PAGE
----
Wednesday, June 18, 2014

Public Transportation and Healthier Lifestyles

O'Connell Bridge at dusk
Dublin, Ireland
Hello Everyone:

I'd like to start by saying hello to Paul Mackie, the editor-in-chief of Mobility Lab.  Mr. Mackie commented on yesterday's post on the Arlington model.  Please keep reading.  On to today's topic, prioritizing active transportation and healthy living in Dublin, Ireland.

A recent post on the Sustainable Cities Collective discussed how Dublin, Ireland is promoting healthier lifestyles through planning for growth.  A key part of Dublin City Council 2011-2017 Development Plan includes better transportation links and improvements in pedestrian and bicyclists facilities.  The Development Plan also called for more sports and recreational facilities.  The core vision of the plan states,

Dublin City Council's core strategy between 2011 and 2017 is to develop Dublin as a place that:
* is clean, green, compact and connected
* has an innovative, smart economy
* contains sustainable neighbourhoods and communities (

Updating pedestrian facilities has been a growing priority in recent years.  Ireland's best-known shopping street, Grafton Street was pedestrianized in 1982, along with a number of other streets over the years.  In 2011 the city adopted The Public Realm Strategy-Your City, Your Space whose goals are providing "...overarching framework for integrated planning and management of the public realm of the city within the canals." (  One of the actions taken toward improving pedestrian facilities was the removal of possible hindrances such as street furniture.

Another component of improving transportation and encouraging healthier lifestyles is the growing popularity of the city's Dublinbike public bicycle rental program.  This program was created by Mayor Andrew Montague with the idea of providing a free bike for everyone.  Mayor Montague was inspired by the successful bike schemes in cities such as Copenhagen.  As in Copenhagen, the idea was initially met with cynicism. (  Nevertheless, Dublinbike is considered one of the most successful public bike rental schemes in the world and there are plans to expand it into Ireland's next three largest cities.  The recent visit to the Emerald Isle by Giro d'Italia couple with the success of Dublinbike proved that cycling can become a prominent feature in promoting healthy lifestyles for Dubliners.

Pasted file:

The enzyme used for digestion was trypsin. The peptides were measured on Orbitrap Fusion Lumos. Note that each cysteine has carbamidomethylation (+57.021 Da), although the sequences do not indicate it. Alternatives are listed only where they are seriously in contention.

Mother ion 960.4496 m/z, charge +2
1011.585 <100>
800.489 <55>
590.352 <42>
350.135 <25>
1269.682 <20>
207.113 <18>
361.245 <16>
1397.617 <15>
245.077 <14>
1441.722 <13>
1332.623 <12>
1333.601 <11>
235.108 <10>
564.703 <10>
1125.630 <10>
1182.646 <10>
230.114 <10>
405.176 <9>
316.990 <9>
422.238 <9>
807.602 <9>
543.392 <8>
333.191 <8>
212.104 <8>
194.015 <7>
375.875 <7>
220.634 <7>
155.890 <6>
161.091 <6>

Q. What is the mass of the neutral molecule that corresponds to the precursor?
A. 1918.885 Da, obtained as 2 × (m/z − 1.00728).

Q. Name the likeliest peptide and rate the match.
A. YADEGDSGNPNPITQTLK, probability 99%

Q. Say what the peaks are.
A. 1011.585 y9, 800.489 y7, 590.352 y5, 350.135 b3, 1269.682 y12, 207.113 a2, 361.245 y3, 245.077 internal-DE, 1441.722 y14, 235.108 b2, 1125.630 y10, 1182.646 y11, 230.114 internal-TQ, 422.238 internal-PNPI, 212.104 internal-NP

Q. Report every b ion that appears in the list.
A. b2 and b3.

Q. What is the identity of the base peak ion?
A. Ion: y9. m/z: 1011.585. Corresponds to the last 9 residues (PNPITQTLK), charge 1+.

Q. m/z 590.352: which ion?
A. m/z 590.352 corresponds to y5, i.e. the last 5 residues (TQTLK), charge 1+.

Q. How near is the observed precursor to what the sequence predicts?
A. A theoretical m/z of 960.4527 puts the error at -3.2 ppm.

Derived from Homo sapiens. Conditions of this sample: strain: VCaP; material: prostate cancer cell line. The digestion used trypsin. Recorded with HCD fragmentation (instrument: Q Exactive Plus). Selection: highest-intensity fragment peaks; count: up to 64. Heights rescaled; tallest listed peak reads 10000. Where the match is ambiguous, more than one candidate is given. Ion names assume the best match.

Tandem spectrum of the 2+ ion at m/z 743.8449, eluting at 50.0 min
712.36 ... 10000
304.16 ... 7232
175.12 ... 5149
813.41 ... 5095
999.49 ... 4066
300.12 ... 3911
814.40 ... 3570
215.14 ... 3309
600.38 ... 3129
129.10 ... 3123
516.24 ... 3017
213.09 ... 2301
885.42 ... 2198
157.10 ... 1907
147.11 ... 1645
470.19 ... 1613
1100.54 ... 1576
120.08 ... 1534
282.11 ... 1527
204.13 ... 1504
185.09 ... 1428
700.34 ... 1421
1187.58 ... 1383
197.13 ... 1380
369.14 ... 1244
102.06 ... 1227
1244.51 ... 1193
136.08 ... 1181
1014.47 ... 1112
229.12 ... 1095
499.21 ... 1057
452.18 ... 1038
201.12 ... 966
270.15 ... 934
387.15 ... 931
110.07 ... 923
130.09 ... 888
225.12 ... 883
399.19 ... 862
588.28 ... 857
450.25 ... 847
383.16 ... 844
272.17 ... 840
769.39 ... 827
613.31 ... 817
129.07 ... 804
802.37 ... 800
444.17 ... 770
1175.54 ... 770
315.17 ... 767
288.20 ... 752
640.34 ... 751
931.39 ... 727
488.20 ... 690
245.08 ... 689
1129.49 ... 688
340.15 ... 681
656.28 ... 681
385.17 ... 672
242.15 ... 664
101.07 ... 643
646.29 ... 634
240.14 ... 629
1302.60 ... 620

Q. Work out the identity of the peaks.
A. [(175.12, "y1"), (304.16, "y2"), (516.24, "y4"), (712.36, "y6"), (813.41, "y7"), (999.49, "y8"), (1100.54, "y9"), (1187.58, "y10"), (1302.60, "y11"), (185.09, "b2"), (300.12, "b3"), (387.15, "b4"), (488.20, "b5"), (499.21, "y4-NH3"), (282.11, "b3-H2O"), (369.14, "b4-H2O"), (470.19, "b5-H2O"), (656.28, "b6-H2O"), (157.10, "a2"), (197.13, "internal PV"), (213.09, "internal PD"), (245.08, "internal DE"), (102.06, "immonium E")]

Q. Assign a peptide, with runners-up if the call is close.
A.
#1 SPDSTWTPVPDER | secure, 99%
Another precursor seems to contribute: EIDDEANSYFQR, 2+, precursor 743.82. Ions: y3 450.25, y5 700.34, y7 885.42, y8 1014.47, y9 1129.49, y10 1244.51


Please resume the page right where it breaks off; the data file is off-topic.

Ha'Penny Bridge
Public transportation is also a target for improvement.  Some commuters in Dublin must travel great distances for work.  This means increased dependency on the car and a greater need for improved transportation links.  In recent month, major advances have been made in the planned improvement of transport links, including the apparent revival of the DART Underground plan.  DART Underground a network of tunnels approximately 7.6 kilometers in length that will connect the Northern and Kildare lines with underground stations with strategically located stations at Spencer Dock, Pearse Street, St. Stephan's Green, Christchurch, and Heuston Station, as well as an above ground station in Inchicore. (  Although there has been no official announcement, Irish Rail has issued compulsory purchase orders to a number of city center retailers and homeowners on the sites of the planned development.  In 2011, hard financial times put the proposed underground railway system on hold.

Dublin street sceen
Increasing the use of public transport in Dublin must become a greater priority if there's to be significant reduction in the city's pollution and congestion levels.  Yet, there have been recent increases in public transit rider fare which has reinforced the need for a car.  Essentially, why spend the money on train or bus fare when a car costs less.  In 2012 close to €11 million was authorized to a number of sports facilities in Dublin by the Department of Transport, Tourism and Sport, under the Sports Capital Programme (SCD).  This program is intended to "develop high quality, safe, well-designed, sustainable facilities in appropriate locations and and to provide appropriate equipment to help maximize participation in sport and physical recreation."  Encouraging a healthy lifestyle through proper planning is key component of the SCD, which also puts a prioritizes grants to underprivileged areas.

It has just occurred to me, that the common thread in these posts has been transportation.  Specifically how transportation can affect positive changes people's lives.  For example, in New Delhi, by simply introducing safe, reliable, and efficient bus and transit lines along the vast stretches of road that crisscross the city, women and girls can travel to work or school without fearing for their personal safety.  In the Virginia-Washington D.C. area, we've looked how transit-oriented developments has the potential to revitalize once neglected communities, turning them into vibrant places to live and work.  In today's post we looked at how the City of Dublin is looking to encourage healthier living through increased public transport use.  In all of these examples, transportation is being used in ways other than just the basic get-from-point-a-to-point-b.  When properly planned transportation has potential to (re)create exciting urban centers.  If only Los Angeles civic officials could understand this.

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